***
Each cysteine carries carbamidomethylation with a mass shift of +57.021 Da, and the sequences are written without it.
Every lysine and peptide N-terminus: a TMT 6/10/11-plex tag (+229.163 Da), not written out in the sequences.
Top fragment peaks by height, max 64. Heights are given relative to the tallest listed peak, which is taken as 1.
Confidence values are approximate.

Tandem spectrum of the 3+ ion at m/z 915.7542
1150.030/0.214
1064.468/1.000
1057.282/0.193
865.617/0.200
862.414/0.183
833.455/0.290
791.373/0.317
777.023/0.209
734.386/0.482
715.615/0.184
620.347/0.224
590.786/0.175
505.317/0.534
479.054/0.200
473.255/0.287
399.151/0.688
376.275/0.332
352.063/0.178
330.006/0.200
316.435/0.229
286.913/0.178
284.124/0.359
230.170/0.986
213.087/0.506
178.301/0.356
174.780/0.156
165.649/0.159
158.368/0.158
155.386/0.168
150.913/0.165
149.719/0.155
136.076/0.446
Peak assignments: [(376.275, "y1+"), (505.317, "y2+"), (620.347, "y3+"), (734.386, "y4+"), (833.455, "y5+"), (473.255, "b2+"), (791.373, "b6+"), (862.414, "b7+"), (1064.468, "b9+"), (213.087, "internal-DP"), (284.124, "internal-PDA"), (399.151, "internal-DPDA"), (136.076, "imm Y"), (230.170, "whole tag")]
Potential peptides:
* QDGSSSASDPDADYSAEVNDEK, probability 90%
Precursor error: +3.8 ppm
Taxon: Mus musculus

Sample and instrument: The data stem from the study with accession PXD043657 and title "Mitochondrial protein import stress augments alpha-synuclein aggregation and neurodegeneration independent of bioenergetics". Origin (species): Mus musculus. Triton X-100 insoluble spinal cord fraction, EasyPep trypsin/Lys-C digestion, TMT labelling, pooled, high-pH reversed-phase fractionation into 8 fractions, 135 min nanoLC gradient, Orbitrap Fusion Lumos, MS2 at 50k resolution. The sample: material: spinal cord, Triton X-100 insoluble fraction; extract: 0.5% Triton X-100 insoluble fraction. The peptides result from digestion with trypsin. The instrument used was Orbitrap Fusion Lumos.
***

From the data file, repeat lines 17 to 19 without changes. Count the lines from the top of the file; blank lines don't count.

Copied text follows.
590.786/0.175
505.317/0.534
479.054/0.200